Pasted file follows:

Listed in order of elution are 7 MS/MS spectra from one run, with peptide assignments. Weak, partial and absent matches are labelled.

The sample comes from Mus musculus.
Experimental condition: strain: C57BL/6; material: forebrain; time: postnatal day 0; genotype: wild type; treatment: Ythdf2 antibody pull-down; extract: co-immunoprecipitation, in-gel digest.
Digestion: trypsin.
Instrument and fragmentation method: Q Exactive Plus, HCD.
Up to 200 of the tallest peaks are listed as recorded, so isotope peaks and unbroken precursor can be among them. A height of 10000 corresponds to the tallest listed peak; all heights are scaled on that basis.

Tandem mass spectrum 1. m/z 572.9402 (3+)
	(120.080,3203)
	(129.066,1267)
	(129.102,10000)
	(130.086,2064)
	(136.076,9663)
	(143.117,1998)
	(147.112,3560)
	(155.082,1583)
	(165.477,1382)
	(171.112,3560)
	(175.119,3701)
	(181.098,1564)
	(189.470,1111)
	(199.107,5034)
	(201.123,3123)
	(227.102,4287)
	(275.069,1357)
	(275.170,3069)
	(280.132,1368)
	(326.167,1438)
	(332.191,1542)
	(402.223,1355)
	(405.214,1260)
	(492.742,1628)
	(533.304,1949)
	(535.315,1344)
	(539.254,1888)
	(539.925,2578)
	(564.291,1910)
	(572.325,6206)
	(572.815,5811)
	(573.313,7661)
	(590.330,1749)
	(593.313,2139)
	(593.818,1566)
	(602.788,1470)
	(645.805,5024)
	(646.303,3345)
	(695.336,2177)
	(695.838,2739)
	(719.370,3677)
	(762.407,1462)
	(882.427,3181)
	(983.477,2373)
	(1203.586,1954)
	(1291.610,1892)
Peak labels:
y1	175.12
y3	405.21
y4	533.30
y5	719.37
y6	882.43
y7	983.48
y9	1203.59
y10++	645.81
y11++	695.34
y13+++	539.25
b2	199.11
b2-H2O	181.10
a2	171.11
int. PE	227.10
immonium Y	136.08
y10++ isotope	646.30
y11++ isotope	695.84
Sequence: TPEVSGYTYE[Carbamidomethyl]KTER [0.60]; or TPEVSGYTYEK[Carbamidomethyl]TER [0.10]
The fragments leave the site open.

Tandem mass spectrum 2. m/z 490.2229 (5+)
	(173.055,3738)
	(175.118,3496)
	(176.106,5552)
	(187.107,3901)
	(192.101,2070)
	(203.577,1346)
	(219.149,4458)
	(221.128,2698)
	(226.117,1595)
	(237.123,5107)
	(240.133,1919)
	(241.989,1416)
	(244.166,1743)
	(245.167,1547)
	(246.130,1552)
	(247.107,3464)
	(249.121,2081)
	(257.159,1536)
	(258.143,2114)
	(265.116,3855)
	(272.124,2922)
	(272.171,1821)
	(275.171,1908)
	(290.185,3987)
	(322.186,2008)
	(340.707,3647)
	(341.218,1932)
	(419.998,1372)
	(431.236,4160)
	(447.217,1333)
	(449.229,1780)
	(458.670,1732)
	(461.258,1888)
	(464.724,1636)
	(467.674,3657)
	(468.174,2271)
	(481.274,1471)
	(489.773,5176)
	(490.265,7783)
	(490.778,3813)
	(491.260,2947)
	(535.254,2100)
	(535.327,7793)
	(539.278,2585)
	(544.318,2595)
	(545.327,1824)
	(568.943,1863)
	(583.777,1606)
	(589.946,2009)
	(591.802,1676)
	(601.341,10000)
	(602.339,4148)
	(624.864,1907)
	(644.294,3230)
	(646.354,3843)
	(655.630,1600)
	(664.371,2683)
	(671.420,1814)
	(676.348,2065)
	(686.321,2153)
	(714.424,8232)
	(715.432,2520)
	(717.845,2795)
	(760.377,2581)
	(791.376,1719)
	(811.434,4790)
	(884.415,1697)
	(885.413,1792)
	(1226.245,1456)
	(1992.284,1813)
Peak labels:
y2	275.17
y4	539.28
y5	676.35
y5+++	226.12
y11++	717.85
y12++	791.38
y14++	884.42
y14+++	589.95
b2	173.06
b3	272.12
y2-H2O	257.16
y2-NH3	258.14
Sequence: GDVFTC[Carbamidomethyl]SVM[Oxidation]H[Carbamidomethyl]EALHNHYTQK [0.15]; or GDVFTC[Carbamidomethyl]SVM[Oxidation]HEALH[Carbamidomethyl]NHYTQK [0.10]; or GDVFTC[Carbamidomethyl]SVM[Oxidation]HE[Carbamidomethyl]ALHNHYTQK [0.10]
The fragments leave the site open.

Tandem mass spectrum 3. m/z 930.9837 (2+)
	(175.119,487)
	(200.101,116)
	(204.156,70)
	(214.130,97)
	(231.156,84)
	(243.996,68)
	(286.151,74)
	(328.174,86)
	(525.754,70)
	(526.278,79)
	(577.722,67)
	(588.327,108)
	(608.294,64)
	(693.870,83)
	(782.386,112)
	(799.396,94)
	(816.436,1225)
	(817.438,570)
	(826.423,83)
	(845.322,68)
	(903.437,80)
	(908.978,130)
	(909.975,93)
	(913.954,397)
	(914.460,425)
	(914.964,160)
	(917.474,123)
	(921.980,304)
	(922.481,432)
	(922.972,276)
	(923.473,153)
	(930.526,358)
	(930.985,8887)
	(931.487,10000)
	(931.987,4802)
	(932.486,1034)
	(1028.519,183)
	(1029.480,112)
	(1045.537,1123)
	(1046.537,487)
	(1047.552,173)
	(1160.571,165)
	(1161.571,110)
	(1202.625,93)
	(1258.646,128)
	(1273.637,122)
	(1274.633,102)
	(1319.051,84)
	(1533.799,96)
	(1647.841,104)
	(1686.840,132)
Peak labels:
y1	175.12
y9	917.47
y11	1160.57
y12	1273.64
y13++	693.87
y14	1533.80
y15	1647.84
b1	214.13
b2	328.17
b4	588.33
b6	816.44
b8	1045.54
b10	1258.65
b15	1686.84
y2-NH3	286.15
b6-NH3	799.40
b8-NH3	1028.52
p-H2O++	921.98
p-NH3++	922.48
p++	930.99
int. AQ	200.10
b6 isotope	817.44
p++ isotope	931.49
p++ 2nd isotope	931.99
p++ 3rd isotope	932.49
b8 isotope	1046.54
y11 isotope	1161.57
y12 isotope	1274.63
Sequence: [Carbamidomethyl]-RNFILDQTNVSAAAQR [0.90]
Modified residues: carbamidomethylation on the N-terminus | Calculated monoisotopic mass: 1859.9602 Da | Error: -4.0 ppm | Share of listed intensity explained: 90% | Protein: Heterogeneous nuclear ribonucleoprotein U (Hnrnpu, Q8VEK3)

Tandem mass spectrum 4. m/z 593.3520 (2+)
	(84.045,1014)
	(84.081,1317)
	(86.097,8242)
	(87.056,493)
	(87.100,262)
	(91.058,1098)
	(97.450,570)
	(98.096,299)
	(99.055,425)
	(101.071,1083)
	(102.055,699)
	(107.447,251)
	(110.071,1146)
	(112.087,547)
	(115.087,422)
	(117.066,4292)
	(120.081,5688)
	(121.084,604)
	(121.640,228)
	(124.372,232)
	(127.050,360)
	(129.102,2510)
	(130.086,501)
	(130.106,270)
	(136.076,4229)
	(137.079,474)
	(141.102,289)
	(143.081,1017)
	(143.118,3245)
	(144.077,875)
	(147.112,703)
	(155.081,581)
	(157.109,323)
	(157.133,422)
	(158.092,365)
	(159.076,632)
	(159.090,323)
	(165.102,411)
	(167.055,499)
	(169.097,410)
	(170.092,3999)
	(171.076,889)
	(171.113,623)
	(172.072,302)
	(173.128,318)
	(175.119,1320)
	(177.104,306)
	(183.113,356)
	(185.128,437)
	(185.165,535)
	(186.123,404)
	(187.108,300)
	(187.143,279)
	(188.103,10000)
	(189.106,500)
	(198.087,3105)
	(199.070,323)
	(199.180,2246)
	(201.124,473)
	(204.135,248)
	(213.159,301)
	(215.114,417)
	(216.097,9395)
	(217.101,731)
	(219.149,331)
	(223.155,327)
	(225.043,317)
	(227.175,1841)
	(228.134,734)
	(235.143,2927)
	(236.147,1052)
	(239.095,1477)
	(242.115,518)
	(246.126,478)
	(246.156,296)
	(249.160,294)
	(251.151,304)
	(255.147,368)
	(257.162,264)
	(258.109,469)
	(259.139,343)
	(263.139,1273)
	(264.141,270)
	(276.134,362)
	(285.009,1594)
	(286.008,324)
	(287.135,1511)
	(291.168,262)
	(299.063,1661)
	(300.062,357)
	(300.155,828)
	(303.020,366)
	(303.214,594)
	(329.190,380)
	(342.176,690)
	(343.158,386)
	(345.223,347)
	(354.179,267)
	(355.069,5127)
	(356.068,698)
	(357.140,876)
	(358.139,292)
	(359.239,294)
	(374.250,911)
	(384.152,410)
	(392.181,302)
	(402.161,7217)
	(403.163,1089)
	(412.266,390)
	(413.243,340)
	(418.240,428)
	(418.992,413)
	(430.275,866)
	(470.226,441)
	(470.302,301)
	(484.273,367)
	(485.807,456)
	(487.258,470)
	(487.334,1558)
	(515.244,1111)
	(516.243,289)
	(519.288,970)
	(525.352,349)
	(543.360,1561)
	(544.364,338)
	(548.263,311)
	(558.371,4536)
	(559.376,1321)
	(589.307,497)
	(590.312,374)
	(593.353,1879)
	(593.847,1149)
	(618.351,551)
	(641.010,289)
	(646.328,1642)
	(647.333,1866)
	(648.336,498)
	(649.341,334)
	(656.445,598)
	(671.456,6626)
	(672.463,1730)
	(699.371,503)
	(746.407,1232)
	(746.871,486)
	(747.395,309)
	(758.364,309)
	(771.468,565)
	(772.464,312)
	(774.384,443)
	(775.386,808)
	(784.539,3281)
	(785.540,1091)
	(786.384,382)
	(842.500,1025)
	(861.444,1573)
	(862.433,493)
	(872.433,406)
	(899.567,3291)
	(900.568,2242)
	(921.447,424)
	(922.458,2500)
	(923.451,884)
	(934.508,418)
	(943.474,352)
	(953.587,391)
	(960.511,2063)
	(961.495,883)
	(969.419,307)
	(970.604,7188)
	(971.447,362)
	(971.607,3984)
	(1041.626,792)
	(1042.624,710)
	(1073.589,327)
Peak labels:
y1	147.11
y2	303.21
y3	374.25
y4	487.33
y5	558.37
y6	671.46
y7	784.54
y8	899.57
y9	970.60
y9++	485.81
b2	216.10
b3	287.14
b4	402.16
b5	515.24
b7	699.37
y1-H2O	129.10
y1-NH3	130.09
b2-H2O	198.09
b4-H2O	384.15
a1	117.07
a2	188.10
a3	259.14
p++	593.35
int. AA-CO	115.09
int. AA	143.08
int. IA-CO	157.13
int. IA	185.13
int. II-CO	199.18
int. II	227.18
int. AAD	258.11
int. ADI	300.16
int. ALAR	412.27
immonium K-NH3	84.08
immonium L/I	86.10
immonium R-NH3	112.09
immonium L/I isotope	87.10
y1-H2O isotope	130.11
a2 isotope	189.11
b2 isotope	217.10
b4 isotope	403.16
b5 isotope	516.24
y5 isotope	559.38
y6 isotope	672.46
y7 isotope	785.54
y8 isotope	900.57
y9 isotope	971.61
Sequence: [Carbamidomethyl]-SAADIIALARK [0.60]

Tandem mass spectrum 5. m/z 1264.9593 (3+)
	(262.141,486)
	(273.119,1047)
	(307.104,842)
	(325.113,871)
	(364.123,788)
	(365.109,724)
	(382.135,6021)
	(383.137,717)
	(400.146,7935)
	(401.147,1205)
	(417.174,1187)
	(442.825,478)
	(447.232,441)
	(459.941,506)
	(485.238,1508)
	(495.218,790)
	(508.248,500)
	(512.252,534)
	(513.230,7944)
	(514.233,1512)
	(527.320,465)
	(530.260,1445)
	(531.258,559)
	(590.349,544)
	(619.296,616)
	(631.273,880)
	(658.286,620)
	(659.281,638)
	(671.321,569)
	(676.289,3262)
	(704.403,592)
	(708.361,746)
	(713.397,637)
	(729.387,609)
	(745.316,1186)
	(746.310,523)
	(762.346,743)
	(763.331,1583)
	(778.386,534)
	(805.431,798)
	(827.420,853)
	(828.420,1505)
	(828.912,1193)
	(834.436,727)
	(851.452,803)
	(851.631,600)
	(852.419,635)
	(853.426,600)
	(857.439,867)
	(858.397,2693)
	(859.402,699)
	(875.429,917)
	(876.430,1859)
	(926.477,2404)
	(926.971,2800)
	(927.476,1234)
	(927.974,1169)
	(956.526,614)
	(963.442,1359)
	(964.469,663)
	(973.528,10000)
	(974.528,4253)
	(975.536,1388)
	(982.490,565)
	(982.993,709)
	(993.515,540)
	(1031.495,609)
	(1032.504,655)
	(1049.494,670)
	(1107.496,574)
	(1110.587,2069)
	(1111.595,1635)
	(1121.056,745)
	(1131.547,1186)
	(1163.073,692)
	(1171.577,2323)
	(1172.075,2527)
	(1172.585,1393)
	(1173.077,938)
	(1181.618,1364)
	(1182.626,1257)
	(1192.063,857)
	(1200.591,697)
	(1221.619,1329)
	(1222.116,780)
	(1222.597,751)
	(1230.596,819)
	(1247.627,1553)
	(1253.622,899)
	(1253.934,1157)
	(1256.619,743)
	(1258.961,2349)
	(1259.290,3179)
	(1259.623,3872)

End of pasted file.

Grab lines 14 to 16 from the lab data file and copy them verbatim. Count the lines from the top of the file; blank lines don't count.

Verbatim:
	(147.112,3560)
	(155.082,1583)
	(165.477,1382)